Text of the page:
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The more I trade the more I am convinced that the vast majority of problems arise not from faulty strategy ideas but from poor money management behavior – mainly because most traders confuse speculation with investment – an often fatal mistake when it comes your capital.
Investment is essentially the art of buying assets. The simplest and surest way to make money as an investor is to simply diversify your portfolio and dollar cost average into your positions over a very long period of time (decades). Investing works because real assets tend to appreciate as economy grows and wealth becomes a simple function of compounding that economic growth.
Speculation on the other hand has nothing to do with investing. It is the art of trading sentiment and by its very nature is bidirectional in form. Speculation also tends to revolve around assets that are price bounded such as commodities and currencies. The simplest, sharpest way to understand the difference between speculation and investing is to consider the chart of the Dow versus the chart of the GBP/USD going back to 1980. Since that time the Dow has appreciated by a factor of 16 (from 1000 to 16,000). Meanwhile sterling has basically range traded from approximately 1.0000 to 2.0000. Unless we face and end of the world scenario currencies and commodities will always range trade and will therefore be instruments for trading sentiment rather than investable assets.
So once you understand that speculation is nothing more than riding the rollercoaster of sentiment on a leveraged basis you can appreciate why trading has nothing to do with investing. First and foremost speculation requires stops because it is a bidirectional game. Even if you don’t use leverage, but find yourself on the wrong side of the carry trade and decide to hold on to your position for years, you will no doubt lose all your money through capital losses and interest payments. In investing its just opposite. You will collect dividends and bonds payments regardless of the underlying price.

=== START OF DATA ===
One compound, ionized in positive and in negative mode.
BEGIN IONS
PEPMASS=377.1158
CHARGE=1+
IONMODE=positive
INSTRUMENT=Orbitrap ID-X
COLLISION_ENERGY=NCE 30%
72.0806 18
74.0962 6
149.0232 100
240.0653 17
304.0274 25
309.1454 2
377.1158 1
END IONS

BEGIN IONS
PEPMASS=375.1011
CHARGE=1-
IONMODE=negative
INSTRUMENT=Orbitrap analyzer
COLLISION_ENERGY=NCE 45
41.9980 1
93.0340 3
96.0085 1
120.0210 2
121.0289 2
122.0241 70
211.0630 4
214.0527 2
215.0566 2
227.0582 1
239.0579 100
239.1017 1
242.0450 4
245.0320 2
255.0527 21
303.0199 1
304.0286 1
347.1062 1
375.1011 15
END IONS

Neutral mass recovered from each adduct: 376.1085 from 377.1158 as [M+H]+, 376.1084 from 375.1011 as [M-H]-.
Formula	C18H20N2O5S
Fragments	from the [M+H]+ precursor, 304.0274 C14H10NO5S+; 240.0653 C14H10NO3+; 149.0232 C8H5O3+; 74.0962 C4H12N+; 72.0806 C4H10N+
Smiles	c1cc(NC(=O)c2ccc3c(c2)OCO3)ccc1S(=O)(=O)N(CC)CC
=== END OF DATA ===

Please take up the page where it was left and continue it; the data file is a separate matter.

So if you need stops to speculate that means you will inevitably incur losses and that means that money management is a much more important skill to master than trade entry.
This becomes even more crucial to remember when you daytrade. The more you trade the more losses you will incur. That means the only way to survive and prosper is to reduce your trade size in direct proportion to your frequency. So if you trade 10 times per day you should not risk more than 20 basis point per trade which generally means that you should be trading MAXIMUM 1 times leverage of your account per trade ( assuming you are using 20 pip stop. At 40 pip stop your max allowable leverage is .5 times you capital per trade)
The reason for such low numbers is because when you day trade, you are actually using 2 types of leverage – the normal credit that you broker gives you (up to 100 to 200 times your capital in some jurisdictions) and the leverage of turnover that you generate through multiple trades. Suppose you have 10,000 in your account and you make 10 trades per day at 10,000 units each. You have just turned over 100,000 units of currency or 10 times your capital amount in one single day. Its this hidden leverage that most retail traders completely ignore – and as with most hidden things in life – it is the one thing that can kill you.